Docket Entry, 1–circa 6 July 1843 [Extradition of JS for Treason]

  • Source Note
  • Historical Introduction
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to , with an additional army of six thousand men. Immediately after this, there came into the a messenger from , bringing the intelligence of an awful massacre of the people who were residing in that place, and that a force of two or three hundred, detached from the main body of the army, under the superior command of Colonel Ashley, but under the immediate command of Captain , who, the day previous had promised them peace & protection, but on receiving a copy of the ’s order “to exterminate or to expel” from the hands of Coloneel Ashley, he returned upon them the following day & surprised & massacreed the whole population of the , & then came on to the town of & & entered into conjunction with the main body of the army. The messenger informed us that he himself with a few others fled into the thickets, preserved them from the Massacre & on the following morning they returned & collected the dead bodies of the people & cast them into a well & there were upwards of twenty who were dead or mortally wounded & there are several of the wounded who are now living in this .— One of the name of Yocum has lately had his leg amputated in consequence of wounds he then received. He had a ball shot through his head which entered near his eye & came out at the back part of his head, and another ball passed through one of his arms.
The army, during all the while they had been encamped in , continued to lay waste fields of Corn, making hogs, sheep & cattle common plunder & shooting them down for sport. One man shot a cow & took a strip of her skin the width of his hand, from her head to her tail & tied it around a tree to slip his halter into to tie his horse unto <​with​>. The was surrounded with a strong guard & no man woman or child was permitted to go out or come in under the penalty of death. Many of the citizens were shot in attempting to go out to obtain sustenance for themselves & families. There was one field fenced in consisting of twelve hundred acres mostly covered with corn. It was entirely laid waste by the horses of the army & the next day after the army towards evening, came up from the camp, requesting to see my brother Joseph, , , , and , stating that the officers of the army wanted a mutual consultation with those men, also stating that Generals , & Graham— (however General Graham is an honorable exception; he did all he could to preserve the lives of the people, contrary to the order of the ,)— he , assured them that these generals had pledged their sacred honor that they should not be abused or insulted but should be guarded back <​in safety​> in the morning, or so soon as the consultation was over. My brother Joseph replied that he did not know what good he could do in any conn [p. 68]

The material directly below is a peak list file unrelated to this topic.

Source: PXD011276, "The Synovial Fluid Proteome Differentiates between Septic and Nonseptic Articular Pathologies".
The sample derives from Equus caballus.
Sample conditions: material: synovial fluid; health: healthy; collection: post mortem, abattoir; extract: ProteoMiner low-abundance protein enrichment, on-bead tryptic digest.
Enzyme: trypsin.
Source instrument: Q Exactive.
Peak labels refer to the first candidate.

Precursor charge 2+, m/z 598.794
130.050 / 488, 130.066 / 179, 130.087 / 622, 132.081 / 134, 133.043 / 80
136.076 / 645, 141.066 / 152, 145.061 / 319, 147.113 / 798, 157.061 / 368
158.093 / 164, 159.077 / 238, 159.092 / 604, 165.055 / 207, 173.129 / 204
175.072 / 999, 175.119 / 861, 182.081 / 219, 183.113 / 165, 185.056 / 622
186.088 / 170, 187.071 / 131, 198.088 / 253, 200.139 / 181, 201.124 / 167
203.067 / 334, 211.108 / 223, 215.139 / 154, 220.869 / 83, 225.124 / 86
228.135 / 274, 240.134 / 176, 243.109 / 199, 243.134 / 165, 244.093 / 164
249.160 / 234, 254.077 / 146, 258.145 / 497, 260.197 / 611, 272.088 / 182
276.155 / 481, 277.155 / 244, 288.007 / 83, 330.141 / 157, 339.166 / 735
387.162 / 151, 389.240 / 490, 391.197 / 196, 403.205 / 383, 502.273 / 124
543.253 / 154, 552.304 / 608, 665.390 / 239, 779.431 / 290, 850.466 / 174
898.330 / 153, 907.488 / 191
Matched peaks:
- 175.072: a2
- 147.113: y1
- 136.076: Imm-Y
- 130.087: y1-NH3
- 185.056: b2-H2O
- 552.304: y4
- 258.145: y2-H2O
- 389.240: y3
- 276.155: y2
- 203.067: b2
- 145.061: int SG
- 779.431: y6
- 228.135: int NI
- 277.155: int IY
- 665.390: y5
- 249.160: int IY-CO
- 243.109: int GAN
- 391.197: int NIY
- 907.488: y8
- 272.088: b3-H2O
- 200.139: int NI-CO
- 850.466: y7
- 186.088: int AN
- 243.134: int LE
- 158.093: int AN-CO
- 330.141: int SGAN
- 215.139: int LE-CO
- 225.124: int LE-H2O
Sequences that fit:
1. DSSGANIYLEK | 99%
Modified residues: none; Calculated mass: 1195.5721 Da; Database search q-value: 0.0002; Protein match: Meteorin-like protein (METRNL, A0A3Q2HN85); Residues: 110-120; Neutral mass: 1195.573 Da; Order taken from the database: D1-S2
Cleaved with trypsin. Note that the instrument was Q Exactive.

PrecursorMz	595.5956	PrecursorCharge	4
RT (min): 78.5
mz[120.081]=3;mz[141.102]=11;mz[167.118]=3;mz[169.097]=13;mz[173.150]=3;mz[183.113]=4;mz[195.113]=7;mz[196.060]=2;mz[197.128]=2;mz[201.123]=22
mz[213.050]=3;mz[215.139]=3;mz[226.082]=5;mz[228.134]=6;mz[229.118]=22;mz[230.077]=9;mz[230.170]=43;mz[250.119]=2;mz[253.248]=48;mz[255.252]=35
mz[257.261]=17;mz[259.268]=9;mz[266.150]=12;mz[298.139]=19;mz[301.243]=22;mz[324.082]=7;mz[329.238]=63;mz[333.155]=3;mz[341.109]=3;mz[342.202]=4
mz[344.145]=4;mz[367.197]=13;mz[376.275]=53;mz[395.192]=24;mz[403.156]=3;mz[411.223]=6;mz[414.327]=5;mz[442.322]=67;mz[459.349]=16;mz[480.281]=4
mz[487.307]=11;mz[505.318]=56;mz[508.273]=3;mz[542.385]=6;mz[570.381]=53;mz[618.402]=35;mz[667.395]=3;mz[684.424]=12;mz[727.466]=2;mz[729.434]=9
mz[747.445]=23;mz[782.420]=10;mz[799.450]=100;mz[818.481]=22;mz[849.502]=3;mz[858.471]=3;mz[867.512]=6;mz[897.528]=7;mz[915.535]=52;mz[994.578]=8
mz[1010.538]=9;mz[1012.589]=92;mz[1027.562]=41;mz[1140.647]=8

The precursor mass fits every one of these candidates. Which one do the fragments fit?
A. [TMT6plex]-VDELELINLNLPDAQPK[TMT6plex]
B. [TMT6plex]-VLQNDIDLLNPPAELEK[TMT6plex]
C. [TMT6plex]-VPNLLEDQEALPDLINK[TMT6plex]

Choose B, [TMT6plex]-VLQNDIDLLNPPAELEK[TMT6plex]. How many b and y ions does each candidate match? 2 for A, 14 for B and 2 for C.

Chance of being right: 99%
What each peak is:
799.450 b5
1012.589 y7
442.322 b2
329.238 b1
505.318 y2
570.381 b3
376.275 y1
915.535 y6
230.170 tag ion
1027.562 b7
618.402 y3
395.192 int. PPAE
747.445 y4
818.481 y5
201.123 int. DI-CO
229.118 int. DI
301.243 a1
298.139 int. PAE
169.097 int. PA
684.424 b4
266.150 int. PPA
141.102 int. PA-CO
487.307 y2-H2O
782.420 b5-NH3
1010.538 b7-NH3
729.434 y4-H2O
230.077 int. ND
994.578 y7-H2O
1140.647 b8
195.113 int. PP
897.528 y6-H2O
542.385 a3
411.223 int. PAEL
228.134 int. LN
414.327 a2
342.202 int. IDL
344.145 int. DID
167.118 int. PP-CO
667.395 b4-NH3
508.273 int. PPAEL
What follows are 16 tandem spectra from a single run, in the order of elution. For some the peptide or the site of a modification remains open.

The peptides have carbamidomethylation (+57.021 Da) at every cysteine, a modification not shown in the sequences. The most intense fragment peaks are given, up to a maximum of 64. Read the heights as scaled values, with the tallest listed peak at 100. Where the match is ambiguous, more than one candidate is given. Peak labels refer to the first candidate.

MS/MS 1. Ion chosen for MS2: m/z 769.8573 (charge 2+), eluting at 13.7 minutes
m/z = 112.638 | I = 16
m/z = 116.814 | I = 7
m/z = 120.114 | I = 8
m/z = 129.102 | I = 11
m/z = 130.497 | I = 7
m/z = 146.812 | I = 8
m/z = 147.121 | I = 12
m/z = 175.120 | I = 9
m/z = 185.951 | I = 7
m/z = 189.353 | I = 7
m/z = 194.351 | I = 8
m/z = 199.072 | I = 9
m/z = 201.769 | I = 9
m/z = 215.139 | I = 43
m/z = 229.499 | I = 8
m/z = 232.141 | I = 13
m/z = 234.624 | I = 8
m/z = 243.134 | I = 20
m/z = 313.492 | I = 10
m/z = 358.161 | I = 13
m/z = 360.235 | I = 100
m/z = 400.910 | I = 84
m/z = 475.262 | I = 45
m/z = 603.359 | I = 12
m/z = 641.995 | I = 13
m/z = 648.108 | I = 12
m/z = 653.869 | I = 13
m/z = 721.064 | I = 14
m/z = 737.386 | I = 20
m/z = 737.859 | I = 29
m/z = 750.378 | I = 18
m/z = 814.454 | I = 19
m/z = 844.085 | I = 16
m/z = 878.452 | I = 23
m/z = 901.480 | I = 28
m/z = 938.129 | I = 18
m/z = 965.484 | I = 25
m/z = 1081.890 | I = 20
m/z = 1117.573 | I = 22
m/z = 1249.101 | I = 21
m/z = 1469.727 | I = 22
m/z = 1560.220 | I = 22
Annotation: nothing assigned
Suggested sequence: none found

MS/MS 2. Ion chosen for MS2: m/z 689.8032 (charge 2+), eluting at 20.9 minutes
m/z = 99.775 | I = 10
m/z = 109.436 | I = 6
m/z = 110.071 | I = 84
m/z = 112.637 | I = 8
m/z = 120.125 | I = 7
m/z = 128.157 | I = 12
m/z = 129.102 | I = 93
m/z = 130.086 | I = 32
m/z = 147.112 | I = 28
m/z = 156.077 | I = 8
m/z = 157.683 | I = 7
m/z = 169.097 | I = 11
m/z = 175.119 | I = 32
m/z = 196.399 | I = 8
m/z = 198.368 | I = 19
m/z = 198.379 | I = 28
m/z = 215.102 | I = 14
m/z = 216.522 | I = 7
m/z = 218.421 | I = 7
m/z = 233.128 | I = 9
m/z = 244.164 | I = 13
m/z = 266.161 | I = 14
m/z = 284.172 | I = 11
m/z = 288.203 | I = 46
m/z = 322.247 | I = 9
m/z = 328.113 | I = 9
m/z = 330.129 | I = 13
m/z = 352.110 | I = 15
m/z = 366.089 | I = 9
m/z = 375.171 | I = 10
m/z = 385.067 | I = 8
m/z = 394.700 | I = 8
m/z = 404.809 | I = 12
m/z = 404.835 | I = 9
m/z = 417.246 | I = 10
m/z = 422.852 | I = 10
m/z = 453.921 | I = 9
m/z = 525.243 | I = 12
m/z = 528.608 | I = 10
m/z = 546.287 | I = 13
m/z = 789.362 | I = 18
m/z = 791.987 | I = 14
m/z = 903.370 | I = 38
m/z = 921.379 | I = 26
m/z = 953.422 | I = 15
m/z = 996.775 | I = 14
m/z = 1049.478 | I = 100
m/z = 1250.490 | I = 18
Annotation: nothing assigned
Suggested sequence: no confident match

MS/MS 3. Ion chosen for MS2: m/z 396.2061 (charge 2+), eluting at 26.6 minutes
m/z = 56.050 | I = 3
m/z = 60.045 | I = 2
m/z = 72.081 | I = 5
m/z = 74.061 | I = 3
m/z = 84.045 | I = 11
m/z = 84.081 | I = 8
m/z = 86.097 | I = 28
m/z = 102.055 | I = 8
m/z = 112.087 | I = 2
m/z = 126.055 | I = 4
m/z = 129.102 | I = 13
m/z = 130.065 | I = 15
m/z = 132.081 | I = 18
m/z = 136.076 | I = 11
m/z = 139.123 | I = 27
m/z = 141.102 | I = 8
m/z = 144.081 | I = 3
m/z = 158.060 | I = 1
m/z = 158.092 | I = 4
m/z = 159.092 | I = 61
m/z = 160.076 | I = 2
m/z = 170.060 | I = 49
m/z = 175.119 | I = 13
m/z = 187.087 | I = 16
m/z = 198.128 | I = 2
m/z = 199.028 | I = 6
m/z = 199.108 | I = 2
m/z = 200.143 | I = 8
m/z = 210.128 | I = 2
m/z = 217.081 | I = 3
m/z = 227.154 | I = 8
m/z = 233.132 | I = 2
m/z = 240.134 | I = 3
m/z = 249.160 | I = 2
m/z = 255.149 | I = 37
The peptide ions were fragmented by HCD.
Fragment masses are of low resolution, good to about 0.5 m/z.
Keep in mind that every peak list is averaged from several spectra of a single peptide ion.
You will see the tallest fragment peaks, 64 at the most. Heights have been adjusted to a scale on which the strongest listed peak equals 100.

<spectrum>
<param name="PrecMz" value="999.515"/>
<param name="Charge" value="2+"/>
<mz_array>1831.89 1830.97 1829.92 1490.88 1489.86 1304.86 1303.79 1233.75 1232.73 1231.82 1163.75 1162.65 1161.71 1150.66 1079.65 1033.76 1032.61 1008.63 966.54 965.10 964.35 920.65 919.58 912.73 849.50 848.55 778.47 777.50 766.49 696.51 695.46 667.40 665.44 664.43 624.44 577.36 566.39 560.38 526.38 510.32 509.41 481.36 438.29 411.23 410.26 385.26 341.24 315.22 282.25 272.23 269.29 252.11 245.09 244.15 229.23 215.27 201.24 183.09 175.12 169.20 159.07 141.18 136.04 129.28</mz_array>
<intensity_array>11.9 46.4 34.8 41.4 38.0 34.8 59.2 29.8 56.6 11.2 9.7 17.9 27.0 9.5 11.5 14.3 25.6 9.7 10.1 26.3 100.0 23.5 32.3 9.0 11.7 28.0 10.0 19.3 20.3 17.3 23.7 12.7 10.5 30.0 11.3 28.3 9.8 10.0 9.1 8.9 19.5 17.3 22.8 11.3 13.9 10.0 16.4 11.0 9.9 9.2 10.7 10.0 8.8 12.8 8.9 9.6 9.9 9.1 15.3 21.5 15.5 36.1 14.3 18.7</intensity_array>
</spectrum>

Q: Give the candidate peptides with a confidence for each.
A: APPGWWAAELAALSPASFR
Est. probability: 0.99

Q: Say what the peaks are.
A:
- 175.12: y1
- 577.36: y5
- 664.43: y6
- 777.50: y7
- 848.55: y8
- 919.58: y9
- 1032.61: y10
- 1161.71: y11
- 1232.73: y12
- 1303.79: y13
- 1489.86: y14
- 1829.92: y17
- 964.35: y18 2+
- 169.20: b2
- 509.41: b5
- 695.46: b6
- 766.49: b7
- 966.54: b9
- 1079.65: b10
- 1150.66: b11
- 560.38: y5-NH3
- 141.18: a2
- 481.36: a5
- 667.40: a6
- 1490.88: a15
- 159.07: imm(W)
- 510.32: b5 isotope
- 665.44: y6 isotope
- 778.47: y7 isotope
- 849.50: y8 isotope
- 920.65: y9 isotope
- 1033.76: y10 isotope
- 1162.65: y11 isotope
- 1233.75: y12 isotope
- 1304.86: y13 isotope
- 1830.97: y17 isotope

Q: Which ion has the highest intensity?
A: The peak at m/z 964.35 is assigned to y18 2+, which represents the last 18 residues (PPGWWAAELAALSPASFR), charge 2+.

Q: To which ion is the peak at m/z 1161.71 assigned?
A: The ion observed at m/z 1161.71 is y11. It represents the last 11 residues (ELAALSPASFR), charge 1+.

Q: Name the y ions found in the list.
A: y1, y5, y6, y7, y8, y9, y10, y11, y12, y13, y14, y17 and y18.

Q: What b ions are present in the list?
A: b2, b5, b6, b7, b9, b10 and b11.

to , with an additional army of six thousand men. Immediately after this, there came into the a messenger from , bringing the intelligence of an awful massacre of the people who were residing in that place, and that a force of two or three hundred, detached from the main body of the army, under the superior command of Colonel Ashley, but under the immediate command of Captain , who, the day previous had promised them peace & protection, but on receiving a copy of the ’s order “to exterminate or to expel” from the hands of Coloneel Ashley, he returned upon them the following day & surprised & massacreed the whole population of the , & then came on to the town of & entered into conjunction with the main body of the army. The messenger informed us that he himself with a few others fled into the thickets, preserved them from the Massacre & on the following morning they returned & collected the dead bodies of the people & cast them into a well & there were upwards of twenty who were dead or mortally wounded & there are several of the wounded who are now living in this .— One of the name of Yocum has lately had his leg amputated in consequence of wounds he then received. He had a ball shot through his head which entered near his eye & came out at the back part of his head, and another ball passed through one of his arms.
The army, during all the while they had been encamped in , continued to lay waste fields of Corn, making hogs, sheep & cattle common plunder & shooting them down for sport. One man shot a cow & took a strip of her skin the width of his hand, from her head to her tail & tied it around a tree to slip his halter into to tie his horse with. The was surrounded with a strong guard & no man woman or child was permitted to go out or come in under the penalty of death. Many of the citizens were shot in attempting to go out to obtain sustenance for themselves & families. There was one field fenced in consisting of twelve hundred acres mostly covered with corn. It was entirely laid waste by the horses of the army & the next day after the army towards evening, came up from the camp, requesting to see my brother Joseph, , , , and , stating that the officers of the army wanted a mutual consultation with those men, also stating that Generals , & Graham— (however General Graham is an honorable exception; he did all he could to preserve the lives of the people, contrary to the order of the ,)— he , assured them that these generals had pledged their sacred honor that they should not be abused or insulted but should be guarded back in safety in the morning, or so soon as the consultation was over. My brother Joseph replied that he did not know what good he could do in any conn [p. 68]
Page 68